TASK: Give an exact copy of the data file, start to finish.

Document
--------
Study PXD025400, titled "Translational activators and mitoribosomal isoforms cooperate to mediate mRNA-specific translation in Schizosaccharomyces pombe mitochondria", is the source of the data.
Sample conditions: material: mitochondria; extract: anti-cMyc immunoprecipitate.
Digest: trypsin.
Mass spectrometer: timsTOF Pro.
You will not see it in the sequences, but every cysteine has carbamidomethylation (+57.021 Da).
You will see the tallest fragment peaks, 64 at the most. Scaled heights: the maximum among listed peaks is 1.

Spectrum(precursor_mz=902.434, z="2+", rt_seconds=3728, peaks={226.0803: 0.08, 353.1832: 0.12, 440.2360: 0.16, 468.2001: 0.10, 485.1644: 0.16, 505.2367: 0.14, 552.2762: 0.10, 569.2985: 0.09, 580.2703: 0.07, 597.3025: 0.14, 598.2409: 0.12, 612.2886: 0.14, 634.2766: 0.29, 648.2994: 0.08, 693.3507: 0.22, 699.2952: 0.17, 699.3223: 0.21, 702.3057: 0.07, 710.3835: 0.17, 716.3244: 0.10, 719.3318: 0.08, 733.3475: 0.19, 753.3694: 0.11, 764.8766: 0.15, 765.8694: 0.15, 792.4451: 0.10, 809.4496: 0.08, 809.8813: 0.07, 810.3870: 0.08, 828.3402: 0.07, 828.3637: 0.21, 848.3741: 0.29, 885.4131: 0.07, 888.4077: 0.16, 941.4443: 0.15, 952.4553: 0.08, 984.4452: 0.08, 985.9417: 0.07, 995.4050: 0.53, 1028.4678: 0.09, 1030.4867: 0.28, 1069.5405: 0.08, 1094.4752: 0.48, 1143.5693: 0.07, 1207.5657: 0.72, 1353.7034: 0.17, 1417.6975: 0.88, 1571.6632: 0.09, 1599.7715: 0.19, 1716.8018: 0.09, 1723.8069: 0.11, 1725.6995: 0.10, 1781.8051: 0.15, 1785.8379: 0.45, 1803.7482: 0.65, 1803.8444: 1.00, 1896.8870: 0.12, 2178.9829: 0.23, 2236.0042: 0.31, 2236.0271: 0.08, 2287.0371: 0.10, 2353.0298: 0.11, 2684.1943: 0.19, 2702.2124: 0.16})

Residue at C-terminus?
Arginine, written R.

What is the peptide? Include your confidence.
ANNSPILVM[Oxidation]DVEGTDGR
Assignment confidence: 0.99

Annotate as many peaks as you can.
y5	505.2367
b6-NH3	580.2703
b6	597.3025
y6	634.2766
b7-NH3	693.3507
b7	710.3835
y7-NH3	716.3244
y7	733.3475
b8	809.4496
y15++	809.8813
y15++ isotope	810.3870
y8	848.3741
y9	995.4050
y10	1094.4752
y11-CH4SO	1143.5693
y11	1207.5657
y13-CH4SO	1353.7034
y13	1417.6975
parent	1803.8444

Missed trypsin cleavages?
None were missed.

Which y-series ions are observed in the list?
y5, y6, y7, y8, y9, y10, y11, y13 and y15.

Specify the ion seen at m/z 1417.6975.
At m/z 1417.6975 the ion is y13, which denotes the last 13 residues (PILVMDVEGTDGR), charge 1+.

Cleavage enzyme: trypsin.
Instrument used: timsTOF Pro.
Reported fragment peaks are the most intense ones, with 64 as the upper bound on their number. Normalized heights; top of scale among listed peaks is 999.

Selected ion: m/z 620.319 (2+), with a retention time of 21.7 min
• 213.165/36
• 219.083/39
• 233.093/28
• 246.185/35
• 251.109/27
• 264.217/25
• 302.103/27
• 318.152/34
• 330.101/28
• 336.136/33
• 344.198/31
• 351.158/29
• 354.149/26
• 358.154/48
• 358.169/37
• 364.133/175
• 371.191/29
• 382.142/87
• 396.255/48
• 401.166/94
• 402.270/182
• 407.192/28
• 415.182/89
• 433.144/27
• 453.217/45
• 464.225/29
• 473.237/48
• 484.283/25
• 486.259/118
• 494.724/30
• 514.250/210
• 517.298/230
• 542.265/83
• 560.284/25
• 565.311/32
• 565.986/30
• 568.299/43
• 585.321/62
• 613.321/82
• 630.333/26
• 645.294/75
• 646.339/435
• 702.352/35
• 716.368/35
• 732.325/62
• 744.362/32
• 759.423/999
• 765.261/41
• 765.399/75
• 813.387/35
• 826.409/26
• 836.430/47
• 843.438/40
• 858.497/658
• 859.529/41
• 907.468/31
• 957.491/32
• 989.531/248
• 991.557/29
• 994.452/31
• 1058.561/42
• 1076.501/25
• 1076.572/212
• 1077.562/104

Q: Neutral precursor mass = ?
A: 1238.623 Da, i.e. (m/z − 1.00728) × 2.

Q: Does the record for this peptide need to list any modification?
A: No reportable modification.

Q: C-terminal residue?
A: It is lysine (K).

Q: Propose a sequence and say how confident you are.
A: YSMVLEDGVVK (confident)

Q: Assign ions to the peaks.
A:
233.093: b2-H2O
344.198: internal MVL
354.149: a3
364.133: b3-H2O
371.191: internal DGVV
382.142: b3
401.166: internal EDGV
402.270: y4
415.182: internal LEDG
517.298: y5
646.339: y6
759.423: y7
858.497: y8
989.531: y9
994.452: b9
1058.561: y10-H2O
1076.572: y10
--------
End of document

Study PXD025400, titled "Translational activators and mitoribosomal isoforms cooperate to mediate mRNA-specific translation in Schizosaccharomyces pombe mitochondria", is the source of the data.
Sample conditions: material: mitochondria; extract: anti-cMyc immunoprecipitate.
Digest: trypsin.
Mass spectrometer: timsTOF Pro.
You will not see it in the sequences, but every cysteine has carbamidomethylation (+57.021 Da).
You will see the tallest fragment peaks, 64 at the most. Scaled heights: the maximum among listed peaks is 1.

Spectrum(precursor_mz=902.434, z="2+", rt_seconds=3728, peaks={226.0803: 0.08, 353.1832: 0.12, 440.2360: 0.16, 468.2001: 0.10, 485.1644: 0.16, 505.2367: 0.14, 552.2762: 0.10, 569.2985: 0.09, 580.2703: 0.07, 597.3025: 0.14, 598.2409: 0.12, 612.2886: 0.14, 634.2766: 0.29, 648.2994: 0.08, 693.3507: 0.22, 699.2952: 0.17, 699.3223: 0.21, 702.3057: 0.07, 710.3835: 0.17, 716.3244: 0.10, 719.3318: 0.08, 733.3475: 0.19, 753.3694: 0.11, 764.8766: 0.15, 765.8694: 0.15, 792.4451: 0.10, 809.4496: 0.08, 809.8813: 0.07, 810.3870: 0.08, 828.3402: 0.07, 828.3637: 0.21, 848.3741: 0.29, 885.4131: 0.07, 888.4077: 0.16, 941.4443: 0.15, 952.4553: 0.08, 984.4452: 0.08, 985.9417: 0.07, 995.4050: 0.53, 1028.4678: 0.09, 1030.4867: 0.28, 1069.5405: 0.08, 1094.4752: 0.48, 1143.5693: 0.07, 1207.5657: 0.72, 1353.7034: 0.17, 1417.6975: 0.88, 1571.6632: 0.09, 1599.7715: 0.19, 1716.8018: 0.09, 1723.8069: 0.11, 1725.6995: 0.10, 1781.8051: 0.15, 1785.8379: 0.45, 1803.7482: 0.65, 1803.8444: 1.00, 1896.8870: 0.12, 2178.9829: 0.23, 2236.0042: 0.31, 2236.0271: 0.08, 2287.0371: 0.10, 2353.0298: 0.11, 2684.1943: 0.19, 2702.2124: 0.16})

Residue at C-terminus?
Arginine, written R.

What is the peptide? Include your confidence.
ANNSPILVM[Oxidation]DVEGTDGR
Assignment confidence: 0.99

Annotate as many peaks as you can.
y5	505.2367
b6-NH3	580.2703
b6	597.3025
y6	634.2766
b7-NH3	693.3507
b7	710.3835
y7-NH3	716.3244
y7	733.3475
b8	809.4496
y15++	809.8813
y15++ isotope	810.3870
y8	848.3741
y9	995.4050
y10	1094.4752
y11-CH4SO	1143.5693
y11	1207.5657
y13-CH4SO	1353.7034
y13	1417.6975
parent	1803.8444

Missed trypsin cleavages?
None were missed.

Which y-series ions are observed in the list?
y5, y6, y7, y8, y9, y10, y11, y13 and y15.

Specify the ion seen at m/z 1417.6975.
At m/z 1417.6975 the ion is y13, which denotes the last 13 residues (PILVMDVEGTDGR), charge 1+.

Cleavage enzyme: trypsin.
Instrument used: timsTOF Pro.
Reported fragment peaks are the most intense ones, with 64 as the upper bound on their number. Normalized heights; top of scale among listed peaks is 999.

Selected ion: m/z 620.319 (2+), with a retention time of 21.7 min
• 213.165/36
• 219.083/39
• 233.093/28
• 246.185/35
• 251.109/27
• 264.217/25
• 302.103/27
• 318.152/34
• 330.101/28
• 336.136/33
• 344.198/31
• 351.158/29
• 354.149/26
• 358.154/48
• 358.169/37
• 364.133/175
• 371.191/29
• 382.142/87
• 396.255/48
• 401.166/94
• 402.270/182
• 407.192/28
• 415.182/89
• 433.144/27
• 453.217/45
• 464.225/29
• 473.237/48
• 484.283/25
• 486.259/118
• 494.724/30
• 514.250/210
• 517.298/230
• 542.265/83
• 560.284/25
• 565.311/32
• 565.986/30
• 568.299/43
• 585.321/62
• 613.321/82
• 630.333/26
• 645.294/75
• 646.339/435
• 702.352/35
• 716.368/35
• 732.325/62
• 744.362/32
• 759.423/999
• 765.261/41
• 765.399/75
• 813.387/35
• 826.409/26
• 836.430/47
• 843.438/40
• 858.497/658
• 859.529/41
• 907.468/31
• 957.491/32
• 989.531/248
• 991.557/29
• 994.452/31
• 1058.561/42
• 1076.501/25
• 1076.572/212
• 1077.562/104

Q: Neutral precursor mass = ?
A: 1238.623 Da, i.e. (m/z − 1.00728) × 2.

Q: Does the record for this peptide need to list any modification?
A: No reportable modification.

Q: C-terminal residue?
A: It is lysine (K).

Q: Propose a sequence and say how confident you are.
A: YSMVLEDGVVK (confident)

Q: Assign ions to the peaks.
A:
233.093: b2-H2O
344.198: internal MVL
354.149: a3
364.133: b3-H2O
371.191: internal DGVV
382.142: b3
401.166: internal EDGV
402.270: y4
415.182: internal LEDG
517.298: y5
646.339: y6
759.423: y7
858.497: y8
989.531: y9
994.452: b9
1058.561: y10-H2O
1076.572: y10